material. Features of the screen 8 are described in greater detail and claimed in Coltman and Longini Patent 2,606,299 issued August 5, 1952.
As Fig. 3 shows the screen 8 is surfaced with a The support rods 9 may be attached to the glass 3 envelope by metal cups II sealed to tubulations I2 on the glass envelope. Such seals and structure are completed before the separate gasket seals 2 and 3 have been assembled in position and made vacuum tight.
The envelope I is provided with a number of tubulations I2 through which support rods and in-leading wires for the components of the electron lens system may be passed through the walls of tube I. The electron lens system comprises I annular metal conductors I 3 which are supported on metal rods sealed to the tubulations I2 by metal cups such as have already been shown at II.
The antimony and cesium are deposited on the screen 8 only after the tube structure so far' described has been assembled, made vacuum tight, and heat treated in the evacuating furnace to outgas its parts. The screen 8 and the components I3 of the electron lens system are assembled on a fixture which holds them in the desired alignment. The fixture is then withdrawn from position in the lens system, and the input end of the envelope connected to the output end by joining the annular components 2 of the gasket seal. The output screen 'I is completed and attached to one ring of the gasket seal 3 before installation in the tube. The two parts of the gasket seal 3 are then clamped together. One of the tubulations I2 is provided with a metal tube supported on a metal seal, and the evacuating pumping system is connected to this tube. Two others of the tubulations I2 are respectively provided with inlet conduits, through one of which a suitable boat containing antimony may be moved through a hole in the adiacent component I3 into the axial region of the container I in front of the input screen. Through the other tubulation a small capsule from which the cesium vapor may be evolved by heat is likewise pushed through a similar hole in said component into the axial region in front of the input screen.
After the container I is thoroughly exhausted and heat treated to outgas its interior surface, the antimony boat is pushed into position in front of the input screen and heated so that its vapor condenses in a thin layer all over the concave surface of the screen. The container vfor the antimony is then withdrawn from the tube, and the capsule containing the cesium is advanced to the axial position whence the tube is heated sufficiently sc that the evaporating cesium reacts with the antimony surface. It is likewise thereafter withdrawn from the envelope I and the conduits through which the antimony and cesium were introduced are sealed ofi' outside the tube.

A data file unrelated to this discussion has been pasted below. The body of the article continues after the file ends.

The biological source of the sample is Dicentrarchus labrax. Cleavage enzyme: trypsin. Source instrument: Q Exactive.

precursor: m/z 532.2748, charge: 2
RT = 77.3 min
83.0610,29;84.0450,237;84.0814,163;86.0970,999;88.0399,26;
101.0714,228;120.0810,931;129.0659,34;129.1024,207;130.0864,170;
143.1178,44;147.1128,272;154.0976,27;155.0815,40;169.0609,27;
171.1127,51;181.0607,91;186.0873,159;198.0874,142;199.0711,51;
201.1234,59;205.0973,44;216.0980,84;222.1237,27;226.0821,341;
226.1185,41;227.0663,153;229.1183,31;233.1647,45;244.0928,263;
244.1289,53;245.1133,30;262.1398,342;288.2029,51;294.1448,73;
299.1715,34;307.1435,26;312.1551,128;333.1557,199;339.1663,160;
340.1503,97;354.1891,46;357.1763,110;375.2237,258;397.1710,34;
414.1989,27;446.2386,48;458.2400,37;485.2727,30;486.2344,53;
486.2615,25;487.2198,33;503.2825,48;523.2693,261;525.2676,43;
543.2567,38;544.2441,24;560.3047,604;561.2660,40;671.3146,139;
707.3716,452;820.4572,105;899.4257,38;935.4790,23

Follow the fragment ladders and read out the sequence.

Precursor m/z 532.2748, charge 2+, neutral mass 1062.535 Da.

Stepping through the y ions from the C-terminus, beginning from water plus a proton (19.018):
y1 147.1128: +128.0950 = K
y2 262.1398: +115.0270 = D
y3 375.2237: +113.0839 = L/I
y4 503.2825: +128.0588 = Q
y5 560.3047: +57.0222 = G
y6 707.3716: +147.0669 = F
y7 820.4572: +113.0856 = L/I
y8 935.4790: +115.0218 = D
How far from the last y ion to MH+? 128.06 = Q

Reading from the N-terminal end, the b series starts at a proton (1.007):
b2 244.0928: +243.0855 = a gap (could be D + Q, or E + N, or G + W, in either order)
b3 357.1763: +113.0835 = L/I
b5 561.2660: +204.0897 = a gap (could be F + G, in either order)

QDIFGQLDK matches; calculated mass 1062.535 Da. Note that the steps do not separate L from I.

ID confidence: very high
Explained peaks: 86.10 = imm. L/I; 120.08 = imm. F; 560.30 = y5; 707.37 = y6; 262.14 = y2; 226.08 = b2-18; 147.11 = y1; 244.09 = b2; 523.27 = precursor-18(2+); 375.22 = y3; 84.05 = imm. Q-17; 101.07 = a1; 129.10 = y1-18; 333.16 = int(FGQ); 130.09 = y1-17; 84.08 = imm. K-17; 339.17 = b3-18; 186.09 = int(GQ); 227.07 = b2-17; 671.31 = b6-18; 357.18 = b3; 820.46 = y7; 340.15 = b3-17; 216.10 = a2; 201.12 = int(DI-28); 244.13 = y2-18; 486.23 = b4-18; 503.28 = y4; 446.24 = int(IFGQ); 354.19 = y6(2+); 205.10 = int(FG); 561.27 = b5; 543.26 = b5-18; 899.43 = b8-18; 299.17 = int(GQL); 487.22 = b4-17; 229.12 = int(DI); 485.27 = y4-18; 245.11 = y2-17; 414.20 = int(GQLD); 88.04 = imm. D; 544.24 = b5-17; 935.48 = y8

In order to prevent the cesium vapor in front of the input screen 8 from migrating to the output screen I and there deteriorating the phosphor, the surfaces of the annular components I3 ofthe electron lens system are coated with carbon. This coating may be eifected by moving a small acetylene flame over the surfaces to be coated at any time before the tube is assembled. While I do not wish to be bound by any theory I may advance as to the mode of operation of the present invention, my present opinion is that any cesium molecules which strike the carbon coated surfaces are held 'to the latter by adsorption.
During the above-described process of photosensitizing, the input screen must be maintained at an elevated temperature of about 130 C. At this temperature some cesium molecules adsorbed in the carbon coating of the elements near the cathode will tend to evaporate. I have found it possible to minimize the probability that this will cause cesium molecules to migrate to the phosphor at the output screen 'I if the tube in the immediate vicinity thereof is maintained cool, for example at a temperature of about 60 C. Such cooling maintains the tube elements including the components of the electron lens system which are nearer the output screen 'I at a substantially lower temperature than those in the immediate vicinity of the input screen 8.
While I have found so far that the carbon deposited from an acetylene flame is a most effective adsorbing agent, I have also tried other materials with success. For example, zinc sulphide powder may be sprayed on the elements of the electron lens system to provide such a cesium-holding surface.. I have also found that tin oxide painted on the metal surfaces as a suspension in a volatile liquid also is a fairly satisfactory adsorbing agent.
The presence of the above adsorbing agents on the surface of the electron lens elements likewise renders them good light adsorbers, the zinc sulphide and tin oxide turn black on reacting with cesium introduced in later steps already described, so that ii any stray light enters the image intensifier tube, it is adsorbed and not reflected from the metallic element surfaces I3 to the photosensitive surface of the screen 8. The presence of such random reflection of light to the photosensitive surface would cause an undesired emission of electrons which would tend to at least partially mask the electron image due to the light emitted from the fluorescent layer of the screen 8 when in use.